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The Continuing Saga: Work-Related Back Pain

Is your work repetitive? Do you exert your hands for a prolonged period of time? Are you frequently lifting, pushing, pulling or carrying heavy objects? If so, your working conditions may be exposing you to an increased risk for musculoskeletal problems.

In 1994 alone, there were 705,800 musculoskeletal cases involving days away from work.

You're probably well-aware of the relationship between workload and low back pain (LBP). In recent months, we’ve reported on several studies documenting risk factors for LBP -- and there's more. In a recent study published in Spine, a working population was observed to identify high-risk factors for injury to the musculoskeletal system. The objective of the analysis was to determine to what extent body rotation and lifting are factors for work-related injuries. A high risk of LBP was observed for workers whose work involved rotation of the trunk (literally, twisting or turning the upper body) at a minimum of 60 degrees of flexion for more than 5% of working time, and for workers who worked with the trunk in a minimum of 30 degrees of rotation for more than 10% of the working time. The same was true for workers who lifted a load of at least 25 kilograms (about 55 lbs.) more than 15 times per working day.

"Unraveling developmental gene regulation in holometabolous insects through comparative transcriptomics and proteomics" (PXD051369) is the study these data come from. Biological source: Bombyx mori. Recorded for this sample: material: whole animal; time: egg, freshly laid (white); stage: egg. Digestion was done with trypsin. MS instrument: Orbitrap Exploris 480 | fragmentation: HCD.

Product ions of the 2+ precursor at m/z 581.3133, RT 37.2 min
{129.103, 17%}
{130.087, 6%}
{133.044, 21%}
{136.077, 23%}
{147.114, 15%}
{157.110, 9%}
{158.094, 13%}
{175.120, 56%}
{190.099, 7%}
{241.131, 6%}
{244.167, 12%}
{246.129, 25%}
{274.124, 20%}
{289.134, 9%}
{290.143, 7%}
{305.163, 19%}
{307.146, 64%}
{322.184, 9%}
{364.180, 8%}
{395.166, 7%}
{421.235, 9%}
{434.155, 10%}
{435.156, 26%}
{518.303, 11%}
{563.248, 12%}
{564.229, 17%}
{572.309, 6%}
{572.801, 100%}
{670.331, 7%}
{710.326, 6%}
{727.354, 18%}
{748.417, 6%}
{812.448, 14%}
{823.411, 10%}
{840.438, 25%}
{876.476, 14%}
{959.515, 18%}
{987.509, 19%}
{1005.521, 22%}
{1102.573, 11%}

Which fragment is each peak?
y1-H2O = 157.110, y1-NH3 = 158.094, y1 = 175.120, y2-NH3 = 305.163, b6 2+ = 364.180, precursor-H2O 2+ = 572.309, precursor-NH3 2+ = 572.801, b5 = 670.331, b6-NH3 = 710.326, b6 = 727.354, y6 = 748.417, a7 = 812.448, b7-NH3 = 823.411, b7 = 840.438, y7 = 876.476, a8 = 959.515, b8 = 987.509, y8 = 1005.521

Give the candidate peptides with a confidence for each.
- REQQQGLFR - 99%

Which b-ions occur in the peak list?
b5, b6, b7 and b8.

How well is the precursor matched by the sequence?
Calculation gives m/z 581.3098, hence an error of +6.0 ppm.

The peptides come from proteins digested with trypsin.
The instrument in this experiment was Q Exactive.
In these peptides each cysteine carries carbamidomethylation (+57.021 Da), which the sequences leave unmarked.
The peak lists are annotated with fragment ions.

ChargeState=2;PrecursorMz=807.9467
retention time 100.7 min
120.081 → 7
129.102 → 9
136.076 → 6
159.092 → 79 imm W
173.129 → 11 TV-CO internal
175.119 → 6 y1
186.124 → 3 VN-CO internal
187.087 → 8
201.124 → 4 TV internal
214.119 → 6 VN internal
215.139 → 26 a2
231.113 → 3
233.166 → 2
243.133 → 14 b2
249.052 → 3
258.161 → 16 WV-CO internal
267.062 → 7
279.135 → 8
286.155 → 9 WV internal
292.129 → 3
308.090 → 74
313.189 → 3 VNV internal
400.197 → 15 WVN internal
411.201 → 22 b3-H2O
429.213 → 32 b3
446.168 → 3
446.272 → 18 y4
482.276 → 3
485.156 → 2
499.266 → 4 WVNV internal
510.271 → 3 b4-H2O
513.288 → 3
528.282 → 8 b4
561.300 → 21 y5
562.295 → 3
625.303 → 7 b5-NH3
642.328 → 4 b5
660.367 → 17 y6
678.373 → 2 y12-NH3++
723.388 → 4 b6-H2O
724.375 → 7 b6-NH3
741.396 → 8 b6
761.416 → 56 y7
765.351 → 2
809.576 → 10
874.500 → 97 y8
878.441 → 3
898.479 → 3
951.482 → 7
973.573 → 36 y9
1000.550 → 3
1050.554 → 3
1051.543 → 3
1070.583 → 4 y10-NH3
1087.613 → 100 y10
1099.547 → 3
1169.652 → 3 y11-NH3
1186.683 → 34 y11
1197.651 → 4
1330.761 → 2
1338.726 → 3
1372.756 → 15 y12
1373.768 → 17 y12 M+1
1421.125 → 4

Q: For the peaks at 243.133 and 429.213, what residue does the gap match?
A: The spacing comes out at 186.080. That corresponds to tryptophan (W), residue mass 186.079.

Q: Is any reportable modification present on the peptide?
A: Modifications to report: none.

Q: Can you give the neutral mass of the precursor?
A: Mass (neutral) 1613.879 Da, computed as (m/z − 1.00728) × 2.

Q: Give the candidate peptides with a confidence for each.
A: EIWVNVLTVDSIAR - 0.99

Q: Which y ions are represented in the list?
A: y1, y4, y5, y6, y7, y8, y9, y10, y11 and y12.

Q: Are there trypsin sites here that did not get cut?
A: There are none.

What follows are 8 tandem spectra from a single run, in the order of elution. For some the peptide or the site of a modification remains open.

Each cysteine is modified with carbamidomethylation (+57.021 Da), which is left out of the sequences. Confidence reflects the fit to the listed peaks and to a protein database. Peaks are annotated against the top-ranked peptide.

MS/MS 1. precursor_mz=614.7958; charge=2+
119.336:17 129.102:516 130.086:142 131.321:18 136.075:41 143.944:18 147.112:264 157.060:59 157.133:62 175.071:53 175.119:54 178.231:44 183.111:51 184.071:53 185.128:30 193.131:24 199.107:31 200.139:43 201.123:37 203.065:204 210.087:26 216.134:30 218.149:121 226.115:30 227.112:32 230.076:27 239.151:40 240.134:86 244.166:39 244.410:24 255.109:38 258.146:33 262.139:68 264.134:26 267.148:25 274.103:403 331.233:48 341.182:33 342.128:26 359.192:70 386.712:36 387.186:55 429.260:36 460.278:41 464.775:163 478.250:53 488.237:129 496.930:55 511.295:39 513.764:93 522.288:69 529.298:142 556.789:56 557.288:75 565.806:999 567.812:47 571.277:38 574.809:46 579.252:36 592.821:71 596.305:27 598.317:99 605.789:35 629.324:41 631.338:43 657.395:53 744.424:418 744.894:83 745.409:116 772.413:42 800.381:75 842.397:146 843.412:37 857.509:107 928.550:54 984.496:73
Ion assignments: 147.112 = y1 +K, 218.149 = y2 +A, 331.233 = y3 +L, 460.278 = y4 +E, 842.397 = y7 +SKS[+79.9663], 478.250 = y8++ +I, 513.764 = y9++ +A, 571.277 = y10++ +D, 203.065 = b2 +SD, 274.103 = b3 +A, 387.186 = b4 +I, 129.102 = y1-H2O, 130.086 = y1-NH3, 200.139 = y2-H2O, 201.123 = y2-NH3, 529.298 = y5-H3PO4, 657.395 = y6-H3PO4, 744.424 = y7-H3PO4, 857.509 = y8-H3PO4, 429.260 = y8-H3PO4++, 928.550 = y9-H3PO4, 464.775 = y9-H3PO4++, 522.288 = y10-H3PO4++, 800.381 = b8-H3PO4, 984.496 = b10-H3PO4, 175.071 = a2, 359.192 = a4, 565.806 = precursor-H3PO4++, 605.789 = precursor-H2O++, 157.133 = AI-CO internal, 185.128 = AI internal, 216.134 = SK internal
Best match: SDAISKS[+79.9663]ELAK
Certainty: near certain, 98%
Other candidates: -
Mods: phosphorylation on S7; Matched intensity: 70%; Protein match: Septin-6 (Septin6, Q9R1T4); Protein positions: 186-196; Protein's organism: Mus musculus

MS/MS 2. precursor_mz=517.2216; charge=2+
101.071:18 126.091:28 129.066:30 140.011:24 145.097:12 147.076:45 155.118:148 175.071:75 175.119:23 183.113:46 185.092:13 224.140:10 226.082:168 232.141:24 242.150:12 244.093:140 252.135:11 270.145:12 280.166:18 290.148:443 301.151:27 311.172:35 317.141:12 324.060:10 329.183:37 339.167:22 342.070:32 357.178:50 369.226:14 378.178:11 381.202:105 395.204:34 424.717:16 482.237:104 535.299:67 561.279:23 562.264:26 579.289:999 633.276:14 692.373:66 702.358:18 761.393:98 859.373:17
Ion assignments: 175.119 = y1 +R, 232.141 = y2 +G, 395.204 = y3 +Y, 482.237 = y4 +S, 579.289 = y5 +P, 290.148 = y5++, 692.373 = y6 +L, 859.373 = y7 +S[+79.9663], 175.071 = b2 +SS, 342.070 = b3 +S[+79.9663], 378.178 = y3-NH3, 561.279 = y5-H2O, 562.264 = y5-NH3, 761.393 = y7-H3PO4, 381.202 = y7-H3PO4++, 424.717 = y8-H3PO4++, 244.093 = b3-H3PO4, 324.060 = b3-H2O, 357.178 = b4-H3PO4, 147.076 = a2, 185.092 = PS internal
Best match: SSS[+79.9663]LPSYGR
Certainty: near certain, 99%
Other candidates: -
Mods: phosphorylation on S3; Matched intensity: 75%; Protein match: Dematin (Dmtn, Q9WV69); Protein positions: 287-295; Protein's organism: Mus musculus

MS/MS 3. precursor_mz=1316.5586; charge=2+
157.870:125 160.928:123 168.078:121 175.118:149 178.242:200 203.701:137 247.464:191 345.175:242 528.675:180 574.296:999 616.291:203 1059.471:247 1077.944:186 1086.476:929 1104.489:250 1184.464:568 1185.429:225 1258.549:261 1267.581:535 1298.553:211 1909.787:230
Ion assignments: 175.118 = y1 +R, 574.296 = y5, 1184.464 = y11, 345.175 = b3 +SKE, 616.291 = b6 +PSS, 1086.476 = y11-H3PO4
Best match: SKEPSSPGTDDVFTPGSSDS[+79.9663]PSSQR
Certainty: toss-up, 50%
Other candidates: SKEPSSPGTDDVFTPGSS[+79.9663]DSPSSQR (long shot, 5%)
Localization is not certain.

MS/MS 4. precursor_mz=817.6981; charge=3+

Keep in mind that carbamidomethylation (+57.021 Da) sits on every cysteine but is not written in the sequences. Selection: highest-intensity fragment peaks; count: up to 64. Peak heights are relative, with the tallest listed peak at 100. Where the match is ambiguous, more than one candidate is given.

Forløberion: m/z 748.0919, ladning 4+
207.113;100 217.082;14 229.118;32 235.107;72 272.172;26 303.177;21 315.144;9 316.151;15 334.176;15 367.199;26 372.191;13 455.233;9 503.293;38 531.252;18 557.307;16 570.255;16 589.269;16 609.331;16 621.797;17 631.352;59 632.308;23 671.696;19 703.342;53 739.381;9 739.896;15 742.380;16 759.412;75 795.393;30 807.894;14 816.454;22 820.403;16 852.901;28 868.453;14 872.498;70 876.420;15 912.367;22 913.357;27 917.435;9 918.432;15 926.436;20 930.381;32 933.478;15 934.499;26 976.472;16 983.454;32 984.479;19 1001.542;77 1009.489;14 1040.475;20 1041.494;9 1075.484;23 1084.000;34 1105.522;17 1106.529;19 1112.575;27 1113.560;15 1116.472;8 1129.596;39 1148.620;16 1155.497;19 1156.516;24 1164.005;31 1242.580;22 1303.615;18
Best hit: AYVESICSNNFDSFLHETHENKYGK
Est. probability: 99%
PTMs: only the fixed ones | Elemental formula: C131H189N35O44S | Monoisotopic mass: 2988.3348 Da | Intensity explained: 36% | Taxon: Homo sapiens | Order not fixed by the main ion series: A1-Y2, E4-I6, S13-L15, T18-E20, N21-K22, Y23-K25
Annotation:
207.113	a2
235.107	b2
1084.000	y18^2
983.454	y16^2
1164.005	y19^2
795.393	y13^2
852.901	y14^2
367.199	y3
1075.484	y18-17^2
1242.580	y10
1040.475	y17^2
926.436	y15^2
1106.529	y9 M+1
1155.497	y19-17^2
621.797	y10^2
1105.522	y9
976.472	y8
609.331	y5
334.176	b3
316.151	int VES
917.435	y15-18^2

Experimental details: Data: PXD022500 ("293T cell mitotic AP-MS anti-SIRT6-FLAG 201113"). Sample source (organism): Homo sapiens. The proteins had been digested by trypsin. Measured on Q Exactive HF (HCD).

If your work environment and/or job responsibilities put you at risk for back pain or other repetitive-motion musculoskeletal injuries, talk to your doctor about ways to limit your risk. For more information on back pain, visit

Reference: Hoogendoorn WE, Bongers P, de Vet HCW, et al. Flexion and rotation of the trunk and lifting at work factors are risk factors for low back pain. Spine 2000: Vol. 25, No. 23, pp 3087-3092.